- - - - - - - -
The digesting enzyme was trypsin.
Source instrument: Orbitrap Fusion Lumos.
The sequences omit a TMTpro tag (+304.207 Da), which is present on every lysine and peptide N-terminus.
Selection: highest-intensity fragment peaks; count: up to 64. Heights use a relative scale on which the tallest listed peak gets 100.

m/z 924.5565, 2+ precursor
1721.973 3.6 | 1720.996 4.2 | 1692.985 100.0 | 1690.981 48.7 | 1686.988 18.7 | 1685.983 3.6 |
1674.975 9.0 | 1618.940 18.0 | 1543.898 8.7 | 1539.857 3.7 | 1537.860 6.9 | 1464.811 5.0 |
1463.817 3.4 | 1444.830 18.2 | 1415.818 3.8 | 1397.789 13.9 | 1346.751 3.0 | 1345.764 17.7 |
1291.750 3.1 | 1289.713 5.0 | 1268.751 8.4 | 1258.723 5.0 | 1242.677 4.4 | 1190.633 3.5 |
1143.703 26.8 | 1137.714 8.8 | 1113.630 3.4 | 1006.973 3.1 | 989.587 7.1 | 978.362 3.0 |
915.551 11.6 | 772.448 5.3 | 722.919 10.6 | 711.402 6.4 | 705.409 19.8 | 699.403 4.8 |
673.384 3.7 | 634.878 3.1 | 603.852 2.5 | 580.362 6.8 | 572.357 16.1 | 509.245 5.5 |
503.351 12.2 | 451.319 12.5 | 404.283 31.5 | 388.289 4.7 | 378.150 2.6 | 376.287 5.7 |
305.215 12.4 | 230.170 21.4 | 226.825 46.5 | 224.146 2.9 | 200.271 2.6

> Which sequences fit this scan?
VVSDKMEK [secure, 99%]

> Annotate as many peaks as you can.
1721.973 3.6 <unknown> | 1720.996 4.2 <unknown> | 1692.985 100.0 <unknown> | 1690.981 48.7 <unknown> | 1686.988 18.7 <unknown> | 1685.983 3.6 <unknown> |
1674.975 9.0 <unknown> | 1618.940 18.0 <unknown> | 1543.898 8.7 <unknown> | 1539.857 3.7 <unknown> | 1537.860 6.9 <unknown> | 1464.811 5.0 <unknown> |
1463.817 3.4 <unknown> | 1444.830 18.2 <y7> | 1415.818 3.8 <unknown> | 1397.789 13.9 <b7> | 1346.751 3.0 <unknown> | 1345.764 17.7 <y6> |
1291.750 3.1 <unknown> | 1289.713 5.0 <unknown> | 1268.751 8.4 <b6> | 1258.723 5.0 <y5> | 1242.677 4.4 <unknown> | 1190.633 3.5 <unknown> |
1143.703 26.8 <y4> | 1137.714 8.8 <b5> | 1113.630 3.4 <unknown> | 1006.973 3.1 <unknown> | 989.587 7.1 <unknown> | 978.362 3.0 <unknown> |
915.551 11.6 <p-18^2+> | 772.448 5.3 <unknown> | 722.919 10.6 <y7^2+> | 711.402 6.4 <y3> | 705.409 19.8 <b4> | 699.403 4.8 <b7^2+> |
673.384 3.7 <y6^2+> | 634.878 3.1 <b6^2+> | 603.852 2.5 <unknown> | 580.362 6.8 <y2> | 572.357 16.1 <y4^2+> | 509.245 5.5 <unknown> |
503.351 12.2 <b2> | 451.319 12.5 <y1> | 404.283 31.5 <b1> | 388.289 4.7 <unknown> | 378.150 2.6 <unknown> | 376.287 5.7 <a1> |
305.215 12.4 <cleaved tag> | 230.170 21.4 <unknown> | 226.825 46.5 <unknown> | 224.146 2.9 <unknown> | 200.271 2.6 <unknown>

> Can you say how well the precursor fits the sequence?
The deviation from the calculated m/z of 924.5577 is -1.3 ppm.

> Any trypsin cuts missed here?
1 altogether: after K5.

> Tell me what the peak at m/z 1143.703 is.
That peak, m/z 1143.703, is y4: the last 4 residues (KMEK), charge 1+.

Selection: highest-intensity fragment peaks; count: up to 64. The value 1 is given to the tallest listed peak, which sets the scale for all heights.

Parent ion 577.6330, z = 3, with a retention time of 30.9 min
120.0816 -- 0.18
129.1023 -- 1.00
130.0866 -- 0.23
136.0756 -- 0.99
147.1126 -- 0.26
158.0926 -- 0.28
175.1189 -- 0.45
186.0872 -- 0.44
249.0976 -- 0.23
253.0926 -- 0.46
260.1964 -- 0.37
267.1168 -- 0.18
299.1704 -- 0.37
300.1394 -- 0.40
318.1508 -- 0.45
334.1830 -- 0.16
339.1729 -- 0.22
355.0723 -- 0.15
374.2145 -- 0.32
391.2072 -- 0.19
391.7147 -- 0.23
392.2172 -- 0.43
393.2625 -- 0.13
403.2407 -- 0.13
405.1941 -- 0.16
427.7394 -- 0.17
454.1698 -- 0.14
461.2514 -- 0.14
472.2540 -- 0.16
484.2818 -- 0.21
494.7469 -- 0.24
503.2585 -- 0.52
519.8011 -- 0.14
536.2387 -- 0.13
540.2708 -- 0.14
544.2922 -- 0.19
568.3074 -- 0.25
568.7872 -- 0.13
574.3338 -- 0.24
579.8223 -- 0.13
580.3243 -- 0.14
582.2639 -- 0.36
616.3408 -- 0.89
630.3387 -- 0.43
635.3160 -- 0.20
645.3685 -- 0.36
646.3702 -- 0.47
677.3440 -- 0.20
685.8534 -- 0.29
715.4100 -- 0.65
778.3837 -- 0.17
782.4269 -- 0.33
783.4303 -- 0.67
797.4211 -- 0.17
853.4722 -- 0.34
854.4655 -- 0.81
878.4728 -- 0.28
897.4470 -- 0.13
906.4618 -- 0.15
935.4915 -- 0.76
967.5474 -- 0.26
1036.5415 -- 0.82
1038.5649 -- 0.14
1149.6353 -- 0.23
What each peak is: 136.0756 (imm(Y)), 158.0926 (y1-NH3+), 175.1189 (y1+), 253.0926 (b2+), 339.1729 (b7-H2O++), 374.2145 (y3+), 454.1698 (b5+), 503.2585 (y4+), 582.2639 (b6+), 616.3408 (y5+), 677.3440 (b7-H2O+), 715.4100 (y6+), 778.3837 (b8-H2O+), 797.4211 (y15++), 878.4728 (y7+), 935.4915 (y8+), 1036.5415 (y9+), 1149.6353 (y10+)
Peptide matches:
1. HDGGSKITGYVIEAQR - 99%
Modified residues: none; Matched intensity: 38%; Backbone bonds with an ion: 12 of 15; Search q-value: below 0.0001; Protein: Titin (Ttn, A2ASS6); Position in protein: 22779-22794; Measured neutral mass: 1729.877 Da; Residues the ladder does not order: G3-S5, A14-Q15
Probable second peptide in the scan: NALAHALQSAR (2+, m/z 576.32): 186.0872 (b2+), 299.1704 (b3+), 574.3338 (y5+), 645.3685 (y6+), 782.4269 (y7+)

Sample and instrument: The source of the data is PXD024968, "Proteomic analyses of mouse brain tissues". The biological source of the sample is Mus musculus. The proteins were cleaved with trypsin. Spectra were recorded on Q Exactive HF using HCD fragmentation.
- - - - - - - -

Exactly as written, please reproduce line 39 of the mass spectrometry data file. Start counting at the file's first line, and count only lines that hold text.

147.1126 -- 0.26